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Scottish National Dictionary (1700–)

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First published 1934 (SND Vol. I). Includes material from the 1976 supplement.

BAR(D)GE, BAIRGE, Bearg, n.1 Also berge. Gen. in pl. [′bɑrdʒ(əz) Sc.; ′berdʒəz Slg.]

1. “A movable shutter constructed with parallel boards that open and shut like a venetian blind; used in drying sheds” (Jam.6 1887 for w.Sc.).Ags. 1914 D.M.M. in T.S.D.C. I. 16:
Bairges, the open slats in a tanner's or currier's drying-shed.
Slg.3 1914:
O! a' can see ye thro the bairges.

2. A slat of wood to protect windows, doors, etc., from rain or water flooding.Sc. 1886 J. Barrowman Sc. Mining Terms:
Barges. Sheets of iron, zinc, or wood for shedding water aside in wet shafts or workings.
Ags. 1729–1730 Old Local Documents in R. Finlayson Royal Burgh of Arbroath (1923) 46:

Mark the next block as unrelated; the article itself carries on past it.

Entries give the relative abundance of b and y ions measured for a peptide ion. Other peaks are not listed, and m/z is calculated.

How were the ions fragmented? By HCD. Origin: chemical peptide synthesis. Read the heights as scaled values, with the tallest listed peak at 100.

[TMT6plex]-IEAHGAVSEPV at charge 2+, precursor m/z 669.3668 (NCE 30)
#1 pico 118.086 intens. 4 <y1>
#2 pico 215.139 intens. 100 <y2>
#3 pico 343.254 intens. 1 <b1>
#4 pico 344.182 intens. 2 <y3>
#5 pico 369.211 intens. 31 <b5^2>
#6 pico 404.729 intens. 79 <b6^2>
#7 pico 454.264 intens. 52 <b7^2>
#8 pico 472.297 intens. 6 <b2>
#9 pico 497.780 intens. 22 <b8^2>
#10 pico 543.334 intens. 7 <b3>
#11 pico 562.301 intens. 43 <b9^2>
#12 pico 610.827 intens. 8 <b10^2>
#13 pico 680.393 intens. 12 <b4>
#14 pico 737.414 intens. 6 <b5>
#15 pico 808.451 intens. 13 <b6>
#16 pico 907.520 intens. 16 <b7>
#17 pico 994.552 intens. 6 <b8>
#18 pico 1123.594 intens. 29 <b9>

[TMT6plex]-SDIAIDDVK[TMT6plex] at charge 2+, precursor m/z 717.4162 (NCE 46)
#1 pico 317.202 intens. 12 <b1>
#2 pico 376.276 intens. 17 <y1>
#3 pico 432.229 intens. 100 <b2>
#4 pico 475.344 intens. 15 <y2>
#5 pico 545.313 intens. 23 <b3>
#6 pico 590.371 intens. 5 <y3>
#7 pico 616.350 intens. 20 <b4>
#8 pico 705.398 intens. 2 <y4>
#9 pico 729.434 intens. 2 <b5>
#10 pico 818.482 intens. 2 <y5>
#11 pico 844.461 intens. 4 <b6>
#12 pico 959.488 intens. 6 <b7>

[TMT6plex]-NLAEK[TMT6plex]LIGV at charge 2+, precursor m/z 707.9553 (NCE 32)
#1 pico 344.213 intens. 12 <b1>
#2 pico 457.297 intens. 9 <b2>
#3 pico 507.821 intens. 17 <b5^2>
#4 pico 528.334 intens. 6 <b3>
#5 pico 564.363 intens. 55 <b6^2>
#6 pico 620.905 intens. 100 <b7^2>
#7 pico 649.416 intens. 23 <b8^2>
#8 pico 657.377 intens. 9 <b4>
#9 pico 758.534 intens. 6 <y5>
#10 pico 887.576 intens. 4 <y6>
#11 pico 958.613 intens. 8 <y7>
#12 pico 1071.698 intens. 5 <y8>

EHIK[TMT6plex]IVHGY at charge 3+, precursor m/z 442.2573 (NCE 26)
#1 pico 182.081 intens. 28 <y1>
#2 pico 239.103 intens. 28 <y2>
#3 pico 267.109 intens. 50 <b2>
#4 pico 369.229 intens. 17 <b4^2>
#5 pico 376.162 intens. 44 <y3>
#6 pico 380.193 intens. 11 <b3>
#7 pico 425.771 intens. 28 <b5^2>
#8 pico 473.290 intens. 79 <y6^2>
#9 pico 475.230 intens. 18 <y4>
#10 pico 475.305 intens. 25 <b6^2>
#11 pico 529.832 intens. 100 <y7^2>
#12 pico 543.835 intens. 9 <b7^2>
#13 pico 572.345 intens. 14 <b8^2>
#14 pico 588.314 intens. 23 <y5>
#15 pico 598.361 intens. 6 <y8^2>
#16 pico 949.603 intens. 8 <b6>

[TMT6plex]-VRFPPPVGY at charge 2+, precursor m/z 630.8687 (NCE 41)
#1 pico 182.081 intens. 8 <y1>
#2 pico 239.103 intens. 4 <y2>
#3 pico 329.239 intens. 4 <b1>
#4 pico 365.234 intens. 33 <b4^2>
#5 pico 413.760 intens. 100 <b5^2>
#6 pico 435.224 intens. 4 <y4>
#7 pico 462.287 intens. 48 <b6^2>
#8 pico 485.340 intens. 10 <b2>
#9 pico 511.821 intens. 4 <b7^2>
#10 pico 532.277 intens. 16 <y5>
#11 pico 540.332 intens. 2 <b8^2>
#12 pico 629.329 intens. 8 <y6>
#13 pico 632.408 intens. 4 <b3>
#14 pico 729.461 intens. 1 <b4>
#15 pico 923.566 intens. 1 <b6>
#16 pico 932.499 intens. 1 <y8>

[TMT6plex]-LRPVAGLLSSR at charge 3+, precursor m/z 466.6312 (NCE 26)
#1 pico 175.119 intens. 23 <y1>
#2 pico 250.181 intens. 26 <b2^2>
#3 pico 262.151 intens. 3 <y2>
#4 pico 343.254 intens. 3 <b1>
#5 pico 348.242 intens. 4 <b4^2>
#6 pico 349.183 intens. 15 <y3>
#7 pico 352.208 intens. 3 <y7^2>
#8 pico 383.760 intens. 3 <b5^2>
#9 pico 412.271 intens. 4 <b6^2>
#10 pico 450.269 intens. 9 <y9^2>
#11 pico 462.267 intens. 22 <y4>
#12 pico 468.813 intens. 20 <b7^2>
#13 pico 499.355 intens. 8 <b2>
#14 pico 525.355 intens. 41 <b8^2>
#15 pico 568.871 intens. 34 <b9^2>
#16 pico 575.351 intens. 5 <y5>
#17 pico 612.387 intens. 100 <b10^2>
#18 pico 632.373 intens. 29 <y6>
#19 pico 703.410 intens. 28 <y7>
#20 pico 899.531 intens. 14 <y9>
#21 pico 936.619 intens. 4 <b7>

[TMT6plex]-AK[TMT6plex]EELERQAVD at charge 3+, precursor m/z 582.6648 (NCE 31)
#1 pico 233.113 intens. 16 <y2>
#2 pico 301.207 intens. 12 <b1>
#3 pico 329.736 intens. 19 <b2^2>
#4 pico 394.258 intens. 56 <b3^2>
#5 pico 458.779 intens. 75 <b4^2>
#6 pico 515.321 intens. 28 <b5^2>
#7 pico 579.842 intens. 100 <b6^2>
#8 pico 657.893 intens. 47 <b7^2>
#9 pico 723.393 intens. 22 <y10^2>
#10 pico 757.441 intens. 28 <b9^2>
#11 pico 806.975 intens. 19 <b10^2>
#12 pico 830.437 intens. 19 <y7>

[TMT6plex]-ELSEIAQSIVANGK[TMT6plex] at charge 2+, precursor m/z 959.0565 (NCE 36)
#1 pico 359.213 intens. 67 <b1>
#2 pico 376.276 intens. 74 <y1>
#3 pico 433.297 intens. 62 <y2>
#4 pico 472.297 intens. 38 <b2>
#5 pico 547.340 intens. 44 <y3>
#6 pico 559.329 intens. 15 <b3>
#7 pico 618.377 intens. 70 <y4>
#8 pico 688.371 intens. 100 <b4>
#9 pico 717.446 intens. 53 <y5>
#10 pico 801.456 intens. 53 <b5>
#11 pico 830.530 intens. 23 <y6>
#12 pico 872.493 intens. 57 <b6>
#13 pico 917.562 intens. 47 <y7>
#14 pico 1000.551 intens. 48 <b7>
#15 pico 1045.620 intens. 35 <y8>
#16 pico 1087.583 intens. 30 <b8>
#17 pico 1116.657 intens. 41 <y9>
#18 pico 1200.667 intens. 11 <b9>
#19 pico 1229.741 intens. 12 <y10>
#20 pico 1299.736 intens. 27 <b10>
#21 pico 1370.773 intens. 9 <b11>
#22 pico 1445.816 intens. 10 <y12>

A water bearg to John Carnegy's door 0. 4. 0.
Edb. 1703 Acc. Bk. Sir J. Foulis (S.H.S. 1894) 322:
To the 2 wrights for making 6 water bardges for windowes.

3. The main flashing on the breast of a chimney, a roofing apron (of lead or copper) (Sc. 1892 W. P. Buchan Plumbing 1, 1972 J. Hastings Plumber's Companion 38).

[Origin uncertain. Cf. Barge-board (N.E.D.), a board, often ornamental, running along the edge of the gable of a house, to conceal the barge-couples, and prevent rain from driving in under the projecting barge-course.]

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"Barge n.1". Dictionary of the Scots Language. 2004. Scottish Language Dictionaries Ltd. Accessed 27 Sep 2022 <http://www.dsl.ac.uk/entry/snd/bardge>

1850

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